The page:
During the Great Recession, health care and medical billing services was one of the few areas of the economy that has continued to create jobs.
Nurses, medical assistants. Ultrasound technicians. Surgery technicians Nurses assistants There have been places in all of these classes, and they all include working directly with patients.
What if you want to be part of that boom in jobs but feel more comfortable sitting in an office than in an operating room?
The medical information management would be what you would like, and a medical coding job would be the place to start.
Medical coding employees can serve as bridges between doctors and insurance companies. Typically they read doctors’ notes and other medical documentation and translate diagnoses and services such as exams, operations and x-rays into which insurance companies recognize a standard form. As such, coders play a crucial role in ensuring that doctors and other professionals receive payment for their services.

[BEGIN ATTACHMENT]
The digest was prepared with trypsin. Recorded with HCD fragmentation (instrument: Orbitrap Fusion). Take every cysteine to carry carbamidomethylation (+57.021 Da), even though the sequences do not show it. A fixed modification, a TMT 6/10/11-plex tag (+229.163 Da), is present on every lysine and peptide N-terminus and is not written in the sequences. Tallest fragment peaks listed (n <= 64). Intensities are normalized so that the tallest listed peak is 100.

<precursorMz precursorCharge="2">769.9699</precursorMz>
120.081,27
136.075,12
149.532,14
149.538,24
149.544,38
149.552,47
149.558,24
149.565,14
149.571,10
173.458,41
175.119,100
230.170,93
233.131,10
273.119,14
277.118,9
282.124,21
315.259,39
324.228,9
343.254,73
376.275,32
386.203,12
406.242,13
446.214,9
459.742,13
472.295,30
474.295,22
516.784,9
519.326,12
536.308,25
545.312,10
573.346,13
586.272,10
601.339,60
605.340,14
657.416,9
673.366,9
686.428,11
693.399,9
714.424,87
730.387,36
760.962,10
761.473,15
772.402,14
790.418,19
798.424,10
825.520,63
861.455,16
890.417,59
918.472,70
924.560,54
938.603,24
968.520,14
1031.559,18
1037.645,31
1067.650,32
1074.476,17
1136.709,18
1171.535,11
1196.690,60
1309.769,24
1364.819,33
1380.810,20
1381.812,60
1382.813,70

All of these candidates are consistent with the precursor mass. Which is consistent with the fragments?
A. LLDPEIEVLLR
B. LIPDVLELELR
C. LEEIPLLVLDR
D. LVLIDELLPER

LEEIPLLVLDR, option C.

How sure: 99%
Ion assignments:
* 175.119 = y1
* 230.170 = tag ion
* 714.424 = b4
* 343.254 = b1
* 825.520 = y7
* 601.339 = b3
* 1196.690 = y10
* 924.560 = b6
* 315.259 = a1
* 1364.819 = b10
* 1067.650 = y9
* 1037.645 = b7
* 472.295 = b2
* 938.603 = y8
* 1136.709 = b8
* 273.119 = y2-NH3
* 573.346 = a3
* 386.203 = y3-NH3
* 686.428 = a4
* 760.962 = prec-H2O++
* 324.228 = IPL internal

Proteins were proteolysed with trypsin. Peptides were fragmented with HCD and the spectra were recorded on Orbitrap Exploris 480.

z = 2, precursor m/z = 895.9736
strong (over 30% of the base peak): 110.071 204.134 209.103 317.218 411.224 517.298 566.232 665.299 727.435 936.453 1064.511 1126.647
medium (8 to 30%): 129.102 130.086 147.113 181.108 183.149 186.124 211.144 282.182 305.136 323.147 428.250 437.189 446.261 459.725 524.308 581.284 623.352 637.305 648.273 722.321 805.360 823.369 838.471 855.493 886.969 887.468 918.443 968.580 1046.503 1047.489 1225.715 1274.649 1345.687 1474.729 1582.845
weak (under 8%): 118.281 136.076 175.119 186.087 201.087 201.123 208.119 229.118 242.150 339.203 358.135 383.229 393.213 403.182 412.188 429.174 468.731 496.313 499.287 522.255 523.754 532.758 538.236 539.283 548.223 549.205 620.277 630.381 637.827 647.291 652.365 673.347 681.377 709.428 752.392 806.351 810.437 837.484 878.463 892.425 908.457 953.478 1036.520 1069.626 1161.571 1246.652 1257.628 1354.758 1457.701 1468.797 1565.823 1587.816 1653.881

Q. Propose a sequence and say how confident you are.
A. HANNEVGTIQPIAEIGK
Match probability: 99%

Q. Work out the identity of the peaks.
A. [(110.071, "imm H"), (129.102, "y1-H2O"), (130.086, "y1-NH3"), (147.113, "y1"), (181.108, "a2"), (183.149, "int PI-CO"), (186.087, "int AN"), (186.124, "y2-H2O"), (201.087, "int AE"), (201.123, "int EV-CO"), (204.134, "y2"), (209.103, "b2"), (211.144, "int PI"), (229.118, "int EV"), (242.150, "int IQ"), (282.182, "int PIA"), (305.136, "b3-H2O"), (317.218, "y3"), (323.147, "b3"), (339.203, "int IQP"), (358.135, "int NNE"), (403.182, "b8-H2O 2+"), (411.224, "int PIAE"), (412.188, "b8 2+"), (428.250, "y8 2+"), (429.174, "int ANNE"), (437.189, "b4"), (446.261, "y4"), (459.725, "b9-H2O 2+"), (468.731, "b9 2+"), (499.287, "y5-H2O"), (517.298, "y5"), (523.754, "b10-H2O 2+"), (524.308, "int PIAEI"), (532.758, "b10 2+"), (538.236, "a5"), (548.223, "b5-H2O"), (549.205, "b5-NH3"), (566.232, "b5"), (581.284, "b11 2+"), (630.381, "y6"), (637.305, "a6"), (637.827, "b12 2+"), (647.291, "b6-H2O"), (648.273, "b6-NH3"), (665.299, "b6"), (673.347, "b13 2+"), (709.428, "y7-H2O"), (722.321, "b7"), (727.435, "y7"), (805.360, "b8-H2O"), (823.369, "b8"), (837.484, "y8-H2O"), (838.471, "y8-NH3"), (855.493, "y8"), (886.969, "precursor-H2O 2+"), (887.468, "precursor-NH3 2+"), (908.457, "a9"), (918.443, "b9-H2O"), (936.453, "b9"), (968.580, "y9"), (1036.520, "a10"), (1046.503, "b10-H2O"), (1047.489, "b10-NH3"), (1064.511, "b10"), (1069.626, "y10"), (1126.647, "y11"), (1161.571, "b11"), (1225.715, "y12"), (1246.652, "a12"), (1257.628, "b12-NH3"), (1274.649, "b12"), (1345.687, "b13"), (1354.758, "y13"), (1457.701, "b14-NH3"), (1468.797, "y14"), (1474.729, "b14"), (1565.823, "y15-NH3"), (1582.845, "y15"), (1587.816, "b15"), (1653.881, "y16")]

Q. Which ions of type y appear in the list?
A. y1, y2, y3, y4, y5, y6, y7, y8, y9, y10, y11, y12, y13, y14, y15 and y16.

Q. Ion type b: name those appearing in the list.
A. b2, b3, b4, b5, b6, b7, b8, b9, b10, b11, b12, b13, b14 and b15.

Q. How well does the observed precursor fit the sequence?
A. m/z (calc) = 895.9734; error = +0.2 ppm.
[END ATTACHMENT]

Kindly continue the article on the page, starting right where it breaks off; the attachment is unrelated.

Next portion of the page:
In fact, coder William Levine remembers that when a hospital where he worked decided to downsize, his department was not included in the farewell. His explanation: “The accounts do not come out until we codify them.”
The coders also work from the other side, checking payments from doctors to insurance companies.
Some on the street only do coding, while others take on additional tasks in a doctor’s office or other business of that type. Even with formal training. Even with formal training, many coders start with some medical practice or in a non-coding job because larger employers consider some experience. Perhaps as a result, the payment to start only pays between $10 and $11 an hour, but experienced employees earn on average about $18 an hour according to state statistics. Salaries in Maryland may be higher, starting at $12 an hour and rising to $22.
Working as an encoder requires attention to detail, the ability to investigate and analyze information and the willingness to adapt to the changing world of medical care.